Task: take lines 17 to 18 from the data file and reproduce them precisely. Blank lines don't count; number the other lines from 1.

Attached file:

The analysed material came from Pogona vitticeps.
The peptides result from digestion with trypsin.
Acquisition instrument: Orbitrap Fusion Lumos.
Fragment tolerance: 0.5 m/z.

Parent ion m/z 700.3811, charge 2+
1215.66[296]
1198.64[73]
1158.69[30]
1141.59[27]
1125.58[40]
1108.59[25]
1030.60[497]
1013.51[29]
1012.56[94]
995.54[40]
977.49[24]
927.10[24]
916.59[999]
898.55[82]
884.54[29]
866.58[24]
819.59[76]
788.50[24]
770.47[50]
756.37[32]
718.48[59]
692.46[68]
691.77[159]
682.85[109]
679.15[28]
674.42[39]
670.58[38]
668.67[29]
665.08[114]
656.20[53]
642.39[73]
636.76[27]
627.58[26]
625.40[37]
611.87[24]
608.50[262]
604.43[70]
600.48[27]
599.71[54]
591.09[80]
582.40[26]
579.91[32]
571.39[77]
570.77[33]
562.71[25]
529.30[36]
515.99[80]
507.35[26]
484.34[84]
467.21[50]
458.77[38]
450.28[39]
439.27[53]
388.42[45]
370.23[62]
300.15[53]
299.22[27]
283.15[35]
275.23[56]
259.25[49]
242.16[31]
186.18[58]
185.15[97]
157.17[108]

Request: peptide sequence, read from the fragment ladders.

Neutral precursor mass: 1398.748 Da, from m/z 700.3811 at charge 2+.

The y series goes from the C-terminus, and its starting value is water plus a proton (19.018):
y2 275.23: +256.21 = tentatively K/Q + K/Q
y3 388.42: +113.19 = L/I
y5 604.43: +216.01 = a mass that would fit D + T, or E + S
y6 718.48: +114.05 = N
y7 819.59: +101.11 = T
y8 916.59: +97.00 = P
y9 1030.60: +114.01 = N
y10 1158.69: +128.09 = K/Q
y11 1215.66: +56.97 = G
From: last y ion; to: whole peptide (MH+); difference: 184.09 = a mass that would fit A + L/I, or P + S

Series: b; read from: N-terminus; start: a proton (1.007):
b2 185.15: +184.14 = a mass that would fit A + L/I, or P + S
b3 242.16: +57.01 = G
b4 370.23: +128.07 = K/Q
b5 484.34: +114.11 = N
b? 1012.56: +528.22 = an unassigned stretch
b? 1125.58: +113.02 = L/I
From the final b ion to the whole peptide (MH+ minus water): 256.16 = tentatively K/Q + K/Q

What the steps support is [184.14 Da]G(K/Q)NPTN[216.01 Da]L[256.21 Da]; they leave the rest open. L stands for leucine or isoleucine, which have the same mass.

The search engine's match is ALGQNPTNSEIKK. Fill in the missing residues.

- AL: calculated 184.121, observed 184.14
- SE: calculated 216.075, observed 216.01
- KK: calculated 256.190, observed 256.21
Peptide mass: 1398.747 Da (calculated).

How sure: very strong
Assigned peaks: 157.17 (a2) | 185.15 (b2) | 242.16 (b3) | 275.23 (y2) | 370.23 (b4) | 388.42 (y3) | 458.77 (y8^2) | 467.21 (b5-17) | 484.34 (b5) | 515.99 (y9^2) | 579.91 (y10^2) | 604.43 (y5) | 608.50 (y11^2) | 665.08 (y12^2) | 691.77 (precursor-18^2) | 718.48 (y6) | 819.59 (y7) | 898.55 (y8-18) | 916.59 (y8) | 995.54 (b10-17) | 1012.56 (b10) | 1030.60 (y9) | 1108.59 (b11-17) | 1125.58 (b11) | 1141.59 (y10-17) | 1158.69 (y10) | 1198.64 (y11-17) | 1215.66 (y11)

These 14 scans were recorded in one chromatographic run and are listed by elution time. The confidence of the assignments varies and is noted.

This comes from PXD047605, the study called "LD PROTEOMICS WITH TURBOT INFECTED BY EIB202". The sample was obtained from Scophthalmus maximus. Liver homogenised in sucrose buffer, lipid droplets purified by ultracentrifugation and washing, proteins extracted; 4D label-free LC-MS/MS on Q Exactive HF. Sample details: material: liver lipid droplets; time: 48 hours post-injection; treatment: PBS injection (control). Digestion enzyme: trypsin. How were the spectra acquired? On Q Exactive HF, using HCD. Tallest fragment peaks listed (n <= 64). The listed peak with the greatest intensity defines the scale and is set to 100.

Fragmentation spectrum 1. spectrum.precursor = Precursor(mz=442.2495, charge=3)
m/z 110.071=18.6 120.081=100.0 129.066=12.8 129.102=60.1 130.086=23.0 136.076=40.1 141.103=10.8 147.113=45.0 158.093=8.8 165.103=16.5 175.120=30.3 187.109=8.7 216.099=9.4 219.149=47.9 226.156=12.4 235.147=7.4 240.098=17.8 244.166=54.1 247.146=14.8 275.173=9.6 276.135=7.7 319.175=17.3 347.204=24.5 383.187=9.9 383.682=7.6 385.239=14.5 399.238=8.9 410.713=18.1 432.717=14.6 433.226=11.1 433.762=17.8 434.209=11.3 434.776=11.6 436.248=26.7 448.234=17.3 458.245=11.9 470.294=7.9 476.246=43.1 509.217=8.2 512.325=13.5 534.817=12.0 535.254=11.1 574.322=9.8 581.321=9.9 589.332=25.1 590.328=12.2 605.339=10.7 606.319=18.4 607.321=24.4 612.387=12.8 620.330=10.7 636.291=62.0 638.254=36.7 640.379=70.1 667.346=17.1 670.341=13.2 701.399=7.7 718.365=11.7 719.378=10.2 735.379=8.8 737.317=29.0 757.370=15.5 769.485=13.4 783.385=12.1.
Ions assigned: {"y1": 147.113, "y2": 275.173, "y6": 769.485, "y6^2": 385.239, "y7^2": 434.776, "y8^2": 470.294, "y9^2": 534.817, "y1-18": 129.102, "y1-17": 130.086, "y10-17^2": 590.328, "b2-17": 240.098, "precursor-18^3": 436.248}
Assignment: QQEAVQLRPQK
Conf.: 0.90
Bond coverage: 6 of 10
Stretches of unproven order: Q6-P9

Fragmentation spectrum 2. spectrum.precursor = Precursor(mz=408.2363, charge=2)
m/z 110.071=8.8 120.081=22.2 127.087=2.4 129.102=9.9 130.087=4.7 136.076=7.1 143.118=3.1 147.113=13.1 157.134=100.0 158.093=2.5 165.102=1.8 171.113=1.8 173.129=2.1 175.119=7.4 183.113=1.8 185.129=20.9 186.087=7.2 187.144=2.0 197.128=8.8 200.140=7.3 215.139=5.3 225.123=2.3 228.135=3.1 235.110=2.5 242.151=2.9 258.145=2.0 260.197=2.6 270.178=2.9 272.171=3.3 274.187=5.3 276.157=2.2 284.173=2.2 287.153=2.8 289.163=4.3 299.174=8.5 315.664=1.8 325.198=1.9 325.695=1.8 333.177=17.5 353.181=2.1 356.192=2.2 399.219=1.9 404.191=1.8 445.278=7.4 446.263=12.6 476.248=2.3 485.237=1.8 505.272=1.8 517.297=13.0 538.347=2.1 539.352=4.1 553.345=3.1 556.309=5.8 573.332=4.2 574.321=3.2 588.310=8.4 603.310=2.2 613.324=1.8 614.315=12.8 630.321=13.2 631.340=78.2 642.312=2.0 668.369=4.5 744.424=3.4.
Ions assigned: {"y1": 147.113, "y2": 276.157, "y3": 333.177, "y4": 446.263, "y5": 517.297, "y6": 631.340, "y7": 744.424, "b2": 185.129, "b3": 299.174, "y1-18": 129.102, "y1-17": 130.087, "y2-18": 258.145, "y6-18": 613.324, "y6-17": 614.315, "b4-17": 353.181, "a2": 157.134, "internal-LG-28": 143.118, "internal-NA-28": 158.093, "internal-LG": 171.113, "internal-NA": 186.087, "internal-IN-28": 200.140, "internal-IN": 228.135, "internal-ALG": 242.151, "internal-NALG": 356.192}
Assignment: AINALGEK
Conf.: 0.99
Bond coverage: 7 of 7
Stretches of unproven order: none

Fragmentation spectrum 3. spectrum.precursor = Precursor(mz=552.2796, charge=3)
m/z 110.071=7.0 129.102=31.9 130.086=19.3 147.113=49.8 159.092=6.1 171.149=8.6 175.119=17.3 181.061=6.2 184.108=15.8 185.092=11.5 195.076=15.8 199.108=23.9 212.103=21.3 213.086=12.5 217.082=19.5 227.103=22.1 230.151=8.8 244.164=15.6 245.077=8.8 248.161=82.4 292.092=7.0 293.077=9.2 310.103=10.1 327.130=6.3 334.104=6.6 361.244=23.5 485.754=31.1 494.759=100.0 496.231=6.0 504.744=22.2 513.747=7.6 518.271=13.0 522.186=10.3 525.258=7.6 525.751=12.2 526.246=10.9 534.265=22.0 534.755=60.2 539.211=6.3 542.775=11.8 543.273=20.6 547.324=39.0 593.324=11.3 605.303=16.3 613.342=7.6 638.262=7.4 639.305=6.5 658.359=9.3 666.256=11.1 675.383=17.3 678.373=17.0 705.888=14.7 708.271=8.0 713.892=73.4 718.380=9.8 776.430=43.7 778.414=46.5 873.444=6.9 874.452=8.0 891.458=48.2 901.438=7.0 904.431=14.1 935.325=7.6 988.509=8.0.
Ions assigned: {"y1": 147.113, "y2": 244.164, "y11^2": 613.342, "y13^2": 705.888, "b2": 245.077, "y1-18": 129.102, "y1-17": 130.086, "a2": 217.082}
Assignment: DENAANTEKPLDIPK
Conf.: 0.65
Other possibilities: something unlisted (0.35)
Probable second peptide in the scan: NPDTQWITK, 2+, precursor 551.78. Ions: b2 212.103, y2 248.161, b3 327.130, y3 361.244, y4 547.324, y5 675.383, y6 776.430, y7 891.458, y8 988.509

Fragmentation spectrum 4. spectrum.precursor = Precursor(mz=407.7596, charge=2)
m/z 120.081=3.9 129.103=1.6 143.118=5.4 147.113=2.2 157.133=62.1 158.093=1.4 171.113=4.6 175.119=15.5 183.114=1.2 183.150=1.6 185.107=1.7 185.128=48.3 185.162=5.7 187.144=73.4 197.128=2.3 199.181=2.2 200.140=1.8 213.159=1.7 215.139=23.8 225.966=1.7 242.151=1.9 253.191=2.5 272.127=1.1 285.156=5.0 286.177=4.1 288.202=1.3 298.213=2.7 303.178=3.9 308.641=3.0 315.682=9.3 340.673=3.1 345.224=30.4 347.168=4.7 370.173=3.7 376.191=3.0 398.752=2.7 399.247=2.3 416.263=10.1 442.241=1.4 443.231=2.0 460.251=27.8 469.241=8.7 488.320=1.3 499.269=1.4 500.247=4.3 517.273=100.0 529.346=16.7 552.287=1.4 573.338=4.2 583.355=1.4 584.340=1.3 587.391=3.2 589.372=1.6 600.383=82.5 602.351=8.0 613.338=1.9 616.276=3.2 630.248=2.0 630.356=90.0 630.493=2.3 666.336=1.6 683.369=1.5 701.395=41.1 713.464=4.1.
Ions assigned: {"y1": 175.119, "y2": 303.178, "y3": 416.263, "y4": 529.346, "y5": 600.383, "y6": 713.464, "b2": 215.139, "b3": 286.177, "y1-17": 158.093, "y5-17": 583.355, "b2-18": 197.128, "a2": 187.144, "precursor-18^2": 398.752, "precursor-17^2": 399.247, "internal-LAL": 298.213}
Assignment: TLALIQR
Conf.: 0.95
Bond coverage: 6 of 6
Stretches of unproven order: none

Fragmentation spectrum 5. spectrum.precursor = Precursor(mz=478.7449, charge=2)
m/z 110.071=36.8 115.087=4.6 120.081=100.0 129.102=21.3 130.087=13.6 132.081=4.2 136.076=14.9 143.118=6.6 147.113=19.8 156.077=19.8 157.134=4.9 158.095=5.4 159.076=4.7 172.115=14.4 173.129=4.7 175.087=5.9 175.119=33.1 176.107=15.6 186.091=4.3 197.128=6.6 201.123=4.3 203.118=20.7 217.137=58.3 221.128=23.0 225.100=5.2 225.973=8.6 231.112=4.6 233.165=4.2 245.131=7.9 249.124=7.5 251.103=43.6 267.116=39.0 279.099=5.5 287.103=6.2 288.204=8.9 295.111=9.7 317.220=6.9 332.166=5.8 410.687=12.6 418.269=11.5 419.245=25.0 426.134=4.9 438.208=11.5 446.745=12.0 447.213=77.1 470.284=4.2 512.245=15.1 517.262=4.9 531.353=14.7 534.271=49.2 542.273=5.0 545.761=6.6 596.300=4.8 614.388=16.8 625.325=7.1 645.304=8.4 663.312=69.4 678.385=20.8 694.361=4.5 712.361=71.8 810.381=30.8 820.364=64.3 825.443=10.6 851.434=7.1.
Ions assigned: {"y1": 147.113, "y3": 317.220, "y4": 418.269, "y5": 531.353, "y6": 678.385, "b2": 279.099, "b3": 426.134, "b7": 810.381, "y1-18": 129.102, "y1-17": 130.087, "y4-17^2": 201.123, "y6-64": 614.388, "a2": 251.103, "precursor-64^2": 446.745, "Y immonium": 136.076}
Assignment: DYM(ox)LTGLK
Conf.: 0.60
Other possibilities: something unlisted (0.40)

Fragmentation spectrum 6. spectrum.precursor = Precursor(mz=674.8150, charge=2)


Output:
927.10[24]
916.59[999]